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Hope no-one's *too* bored with this thread. Tough in any case.

Adam Yates bought up the following points..

> Infact the fossil record of Sphenodon only goes back as far as the 
>  Late Pleistocene (if that).

One of the reasons that tuatara aren't 'living fossils' is that they have,
strictly speaking, NO FOSSIL RECORD. Remains go back about 1000 years, and I
don't know if you can even call that *subfossil*.

> The lack of a Cainozoic fossil record of tuataras in New Zealand is
> puzzling, especially since it was probably present in NZ before it
> broke away from Gondwana (Cretaceous?).

NZ, with its cargo of dinosaurs, (probably) early moa, tuatara, and ancestors
of just about all other extant NZ biota, broke from the Australo-Antarctic
margin of Gondwana 82 mya as part of a crustal raft which also includes New
Caledonia, the Lord Howe Rise and the Campbell Plateau. This was initiated by
sea floor spreading centres in the Tasman Sea and the south Pacific, both of
which became extinct shortly after (about 60 mya). Prior to this divergence,
there was a 10-20 mya history of crustal thinning and rifting.

> Even more puzzling is the extremely short fossil record of those
> other NZ gondwanan endemics, the Moas.

1 moa, 2 moa, 50,000 moa. 

> Now I know that terrestrial deposits may be few and far between but
> surely one or two bones of the Tertiary moas would done a bit of a
> nodosaur and ended up in the superb tertiary marine sequences of NZ?
> I don't know what this means if anything!

One of the great unresolved anomalies of the NZ terrestrial fauna (the plant
macrofossil and palynomorph record is good) is the near total absence of a
fossil record. Though molecular data suggest antiquity of about 80 mya, the
oldest moa fossils are only 2 million years old! We have seen how tuatara lack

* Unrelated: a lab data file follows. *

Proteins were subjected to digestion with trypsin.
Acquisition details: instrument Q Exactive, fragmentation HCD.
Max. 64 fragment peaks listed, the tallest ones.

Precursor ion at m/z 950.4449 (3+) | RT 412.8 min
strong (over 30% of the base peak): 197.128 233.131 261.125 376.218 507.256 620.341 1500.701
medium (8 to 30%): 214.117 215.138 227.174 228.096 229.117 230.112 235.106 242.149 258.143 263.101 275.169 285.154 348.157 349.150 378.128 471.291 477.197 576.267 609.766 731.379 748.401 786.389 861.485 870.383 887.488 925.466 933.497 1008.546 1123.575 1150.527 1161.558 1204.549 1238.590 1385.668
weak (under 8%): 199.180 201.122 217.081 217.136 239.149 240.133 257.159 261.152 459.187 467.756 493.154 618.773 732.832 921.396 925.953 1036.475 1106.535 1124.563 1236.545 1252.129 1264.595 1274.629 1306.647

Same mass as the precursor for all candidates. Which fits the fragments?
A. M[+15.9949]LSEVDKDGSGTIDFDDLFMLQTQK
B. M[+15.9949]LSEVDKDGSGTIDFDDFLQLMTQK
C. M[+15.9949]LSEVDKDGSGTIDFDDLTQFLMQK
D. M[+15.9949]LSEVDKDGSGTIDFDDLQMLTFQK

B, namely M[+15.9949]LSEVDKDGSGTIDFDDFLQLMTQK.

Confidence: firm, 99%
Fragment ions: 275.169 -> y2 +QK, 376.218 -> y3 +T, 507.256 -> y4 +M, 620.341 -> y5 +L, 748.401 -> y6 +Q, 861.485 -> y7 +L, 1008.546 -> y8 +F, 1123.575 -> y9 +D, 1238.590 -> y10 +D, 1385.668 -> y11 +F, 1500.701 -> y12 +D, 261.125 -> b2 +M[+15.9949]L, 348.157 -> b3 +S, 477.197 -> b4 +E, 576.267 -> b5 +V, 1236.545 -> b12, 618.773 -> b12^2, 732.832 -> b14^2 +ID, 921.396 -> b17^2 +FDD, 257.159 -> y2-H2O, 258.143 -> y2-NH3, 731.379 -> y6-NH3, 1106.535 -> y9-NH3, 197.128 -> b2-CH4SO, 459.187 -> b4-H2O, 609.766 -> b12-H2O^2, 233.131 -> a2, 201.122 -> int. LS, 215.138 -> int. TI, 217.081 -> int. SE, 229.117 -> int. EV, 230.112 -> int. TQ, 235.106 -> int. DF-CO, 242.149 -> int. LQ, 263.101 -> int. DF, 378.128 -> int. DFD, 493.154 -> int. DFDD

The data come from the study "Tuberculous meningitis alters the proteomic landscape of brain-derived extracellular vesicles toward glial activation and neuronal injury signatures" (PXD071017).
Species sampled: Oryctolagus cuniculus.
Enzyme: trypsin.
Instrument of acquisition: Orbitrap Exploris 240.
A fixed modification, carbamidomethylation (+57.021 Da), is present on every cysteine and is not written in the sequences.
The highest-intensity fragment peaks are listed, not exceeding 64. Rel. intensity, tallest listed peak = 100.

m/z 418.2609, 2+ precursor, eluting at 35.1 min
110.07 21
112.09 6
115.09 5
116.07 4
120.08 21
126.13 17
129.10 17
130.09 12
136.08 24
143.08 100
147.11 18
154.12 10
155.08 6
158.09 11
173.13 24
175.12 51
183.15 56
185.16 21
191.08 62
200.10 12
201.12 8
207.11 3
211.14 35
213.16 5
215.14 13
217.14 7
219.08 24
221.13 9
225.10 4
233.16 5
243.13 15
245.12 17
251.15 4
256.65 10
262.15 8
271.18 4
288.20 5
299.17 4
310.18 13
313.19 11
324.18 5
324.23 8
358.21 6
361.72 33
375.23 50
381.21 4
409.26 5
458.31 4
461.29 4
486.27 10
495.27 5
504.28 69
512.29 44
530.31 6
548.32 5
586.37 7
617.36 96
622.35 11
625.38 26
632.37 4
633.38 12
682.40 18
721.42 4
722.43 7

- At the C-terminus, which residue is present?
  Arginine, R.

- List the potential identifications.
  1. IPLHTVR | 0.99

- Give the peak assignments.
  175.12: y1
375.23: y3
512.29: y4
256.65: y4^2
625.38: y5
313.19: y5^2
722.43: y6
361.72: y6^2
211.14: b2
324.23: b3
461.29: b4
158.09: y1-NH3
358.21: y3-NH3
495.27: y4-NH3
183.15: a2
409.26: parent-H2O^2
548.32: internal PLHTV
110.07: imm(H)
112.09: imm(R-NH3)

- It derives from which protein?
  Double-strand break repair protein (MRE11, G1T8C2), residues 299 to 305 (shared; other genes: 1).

a fossil record: similarly the giant gecko _Hoplodactylus delcourti_ is
presently known (bar the type specimen) only from 2 recent (c. 1000 A.D.) bone
fragments (a cloacal bone and a mandibular ramus [Bauer & Russell 1988]). Cooper
and Millener (1993) suggest that the paucity of fossil terrestrial fauna may be
'due, in part, to high acidity of the terrestrial sediments (but, probably, in
part, to lack of searching)' (p. 430). 

Adam's speculations are interesting. We can only guess that moa remains did not
ever, in their entire NZ history, end up on beaches. That seems unlikely to me.
It is even odder when we consider the absence of tuatara fossils - animals that
often nest on coastal cliffs! In contrast to the terrestrial record, NZ does
have superb marine sequences, and with a very rich record of marine fossil
vertebrates. It was a haven throughout the Cainozoic for penguins and whales (as
it is still, with over 40% of extant cetaceans recorded from its shores), and
was a focal point in the evolution of both groups (and it was great for marine
reptiles too, but then that's another story..). 

One more thing - I should have said that the very high tuatara densities on
Stephens Island (up to 2000 per hectare) are probably the result of a human-
managed habitat: sheep-grazed grassland. Stephens Island tuatara lay their eggs
in these grasslands, having found that temperatures here (with cooler forest as
alternative) result in greater clutch success. Paradoxically, therefore, the
biggest tuatara population in the world is the result of a man-made environment.
There are plans to restore Stephens Island, and in the interests of weta,
_Leiopelma_, and rare geckos, this would mean replanting of native shrubs across
the grassland. Cree and Daugherty (1990) therefore predicted that such a change
would reduce the Stephens Island tuatara population across time. 


BAUER, A.M. & RUSSELL. A.P. 1986. _Hoplodactylus delcourti_ n. sp. (Reptilia:
Gekkonidae), the largest known gecko. _New Zealand Journal of Zoology_ 13: 141-
148. Description of the Marseille specimen with detailed figures of all the

--------------------------. 1988. Osteological evidence for the prior occurrence
of a giant gecko in Otaga, New Zealand. _Cryptozoology_ 7: 22-37. Reviews and
describes two bones fragments, establishing the presence of _Hoplodactylus
delcourti_ in the Earnscleugh Cave deposits. Includes a pretty spooky photo of
a tuatara biting a stick. Of several papers on the giant gecko, another must is

COOPER, R.A. & MILLENER, P.R. 1993. The New Zealand Biota: Historical Background
and New Research. _Trends in Ecology & Evolution_ 8: 429-433. Comprehensive
overview of the tectonic evolution of NZ, its biogeography and climatic history.

CREE, A. & DAUGHERTY, C. 1990. Tuatara sheds its fossil image. _New Scientist_
128 (1739): 30-34. Go here to find out about the complex courtship and nest-
guarding behaviours in the tuatara. Also very good historic review of ideas
about mating in this animal.

For penguins, check out:

SIMPSON, G.G. 1975. Fossil Penguins. _IN_ STONEHOUSE, B. (ed). _The Biology of
Penguins_. Macmillan Press Ltd (London): 19-41. Zusi's paper 'An interpretation
of skull structure in penguins' (ch. 4 in same book) is great too.

An update on fossil penguins, co-authored by Ewan Fordyce, is in the recent
Biology of Penguins volume.